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Native-born elites in the Spanish colonies. (pron. KREE-ohls)
Socially radical peasant insurrection that began in Mexico in 1810 and that was led by the priests Miguel Hidalgo and José Morelos. (pron. ee-DAHL-goe moh-RAY-lohs)
First leader of the Haitian Revolution, a former slave (1743–1803) who wrote the first constitution of Haiti and served as the first governor of the newly independent state. (pron. too-SAN loo-ver-TOUR)
Movement that claimed that women have value in society not because of an abstract notion of equality but because women have a distinctive and vital role as mothers; its exponents argued that women have the right to intervene in civil and political life because of their duty to watch over the future of their children.
A clearly defined territory whose people have a sense of common identity and destiny, thanks to ties of blood, culture, language, or common experience.
The focusing of citizens’ loyalty on the notion that they are part of a “nation” with a unique culture, territory, and destiny; first became a prominent element of political culture in the nineteenth century.
The “little” (or poor) white population of Saint Domingue, which played a significant role in the Haitian Revolution. (pron. pay-TEE blawnk)
The first organized women’s rights conference, which took place at Seneca Falls, New York, in 1848.
Term used to describe the revolutionary violence in France in 1793–1794, when radicals under the leadership of Maximilien Robespierre executed tens of thousands of people deemed enemies of the revolution.
In prerevolutionary France, the term used for the 98 percent of the population that was neither clerical nor noble, and for their representatives at the Estates General; in 1789, the Third Estate declared itself a National Assembly and launched the French Revolution.
Term that Karl Marx used to describe the owners of industrial capital; originally meant “townspeople.” (pron. boor-zwah-ZEE)
British working-class political party established in the 1890s and dedicated to reforms and a peaceful transition to socialism, in time providing a viable alternative to the revolutionary emphasis of Marxism.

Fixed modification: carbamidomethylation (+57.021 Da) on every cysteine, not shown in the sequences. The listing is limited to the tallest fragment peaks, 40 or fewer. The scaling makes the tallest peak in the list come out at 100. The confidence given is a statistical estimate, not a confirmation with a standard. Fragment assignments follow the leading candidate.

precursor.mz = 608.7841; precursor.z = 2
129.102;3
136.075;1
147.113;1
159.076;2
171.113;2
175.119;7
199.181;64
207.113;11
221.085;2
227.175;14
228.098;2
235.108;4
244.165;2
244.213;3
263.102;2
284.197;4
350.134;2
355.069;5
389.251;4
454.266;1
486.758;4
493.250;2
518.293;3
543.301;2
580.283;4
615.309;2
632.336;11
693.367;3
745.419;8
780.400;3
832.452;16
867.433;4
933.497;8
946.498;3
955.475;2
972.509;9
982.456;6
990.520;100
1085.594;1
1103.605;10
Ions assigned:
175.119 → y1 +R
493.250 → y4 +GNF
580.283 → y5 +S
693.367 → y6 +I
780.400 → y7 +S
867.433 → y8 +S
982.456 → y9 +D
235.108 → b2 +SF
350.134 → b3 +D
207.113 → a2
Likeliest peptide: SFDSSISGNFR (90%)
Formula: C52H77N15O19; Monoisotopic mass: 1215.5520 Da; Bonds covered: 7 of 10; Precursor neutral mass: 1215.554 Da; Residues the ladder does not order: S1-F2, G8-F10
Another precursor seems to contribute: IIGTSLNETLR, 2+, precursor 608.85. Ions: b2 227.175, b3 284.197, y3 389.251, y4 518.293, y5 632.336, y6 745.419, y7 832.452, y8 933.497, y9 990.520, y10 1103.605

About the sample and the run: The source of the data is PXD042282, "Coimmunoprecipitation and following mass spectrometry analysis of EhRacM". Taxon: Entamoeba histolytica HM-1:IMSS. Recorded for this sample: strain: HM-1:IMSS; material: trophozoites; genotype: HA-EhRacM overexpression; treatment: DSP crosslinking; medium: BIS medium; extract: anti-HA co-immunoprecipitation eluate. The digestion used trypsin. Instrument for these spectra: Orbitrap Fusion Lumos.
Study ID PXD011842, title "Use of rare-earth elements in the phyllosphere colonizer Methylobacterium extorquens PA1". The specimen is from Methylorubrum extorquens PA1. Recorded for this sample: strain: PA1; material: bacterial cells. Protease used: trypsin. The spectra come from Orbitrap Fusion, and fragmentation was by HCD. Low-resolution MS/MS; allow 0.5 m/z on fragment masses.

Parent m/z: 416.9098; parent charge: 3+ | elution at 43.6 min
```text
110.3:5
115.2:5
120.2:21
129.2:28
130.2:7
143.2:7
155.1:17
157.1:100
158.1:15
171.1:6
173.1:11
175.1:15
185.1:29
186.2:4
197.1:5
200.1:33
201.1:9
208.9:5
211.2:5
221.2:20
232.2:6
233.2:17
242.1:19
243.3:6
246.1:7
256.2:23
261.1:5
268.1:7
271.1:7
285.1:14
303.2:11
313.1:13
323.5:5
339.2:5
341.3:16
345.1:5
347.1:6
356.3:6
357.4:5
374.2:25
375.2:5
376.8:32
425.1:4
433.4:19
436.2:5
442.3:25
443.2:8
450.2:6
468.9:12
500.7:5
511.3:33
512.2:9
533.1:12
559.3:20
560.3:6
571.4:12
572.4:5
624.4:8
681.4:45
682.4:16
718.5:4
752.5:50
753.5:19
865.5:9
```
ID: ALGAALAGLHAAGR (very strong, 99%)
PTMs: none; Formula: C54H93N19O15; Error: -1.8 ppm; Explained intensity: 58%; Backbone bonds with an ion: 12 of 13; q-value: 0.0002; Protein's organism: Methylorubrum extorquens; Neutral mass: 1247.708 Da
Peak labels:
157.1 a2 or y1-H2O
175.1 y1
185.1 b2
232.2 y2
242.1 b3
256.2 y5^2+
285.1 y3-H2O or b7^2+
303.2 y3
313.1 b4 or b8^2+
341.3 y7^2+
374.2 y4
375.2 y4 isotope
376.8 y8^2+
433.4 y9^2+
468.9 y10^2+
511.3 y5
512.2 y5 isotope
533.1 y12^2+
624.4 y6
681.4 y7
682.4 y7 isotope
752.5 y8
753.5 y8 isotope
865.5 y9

Pen name of Russian Bolshevik Vladimir Ulyanov (1870–1924), who was the main leader of the Russian Revolution of 1917. (pron. vlad-EE-mir ool-YAHN-off )
Social stratum that developed in Britain in the nineteenth century and that consisted of people employed in the service sector as clerks, salespeople, secretaries, police officers, and the like; by 1900, this group comprised about 20 percent of Britain’s population.
The most influential proponent of socialism, Marx (1818–1883) was a German expatriate in England who advocated working-class revolution as the key to creating an ideal communist future.
Long and bloody war (1911–1920) in which Mexican reformers from the middle class joined with workers and peasants to overthrow the dictator Porfirio Díaz and create a new, much more democratic political order.
The first automobile affordable enough for a mass market; produced by American industrialist Henry Ford.
Tsar of Russia (r. 1689–1725) who attempted a massive reform of Russian society in an effort to catch up with the states of Western Europe.
Late-nineteenth-century American political movement that denounced corporate interests of all kinds.
American political movement in the period around 1900 that advocated reform measures to correct the ills of industrialization.
Term that Karl Marx used to describe the industrial working class; originally used in ancient Rome to describe the poorest part of the urban population. (pron. proh-li-TARE-ee-at)
Spontaneous rebellion that erupted in Russia after the country’s defeat at the hands of Japan in 1905; the revolution was suppressed, but it forced the government to make substantial reforms.
Fairly minor political movement in the United States, at its height in 1912 gaining 6 percent of the vote for its presidential candidate.
Ottoman sultan (r. 1876–1909) who accepted a reform constitution but then quickly suppressed it, ruling as a reactionary autocrat for the rest of his long reign. (pron. AHB-dahlhahm- EED)
Rising of Chinese militia organizations in 1900 in which large numbers of Europeans and Chinese Christians were killed.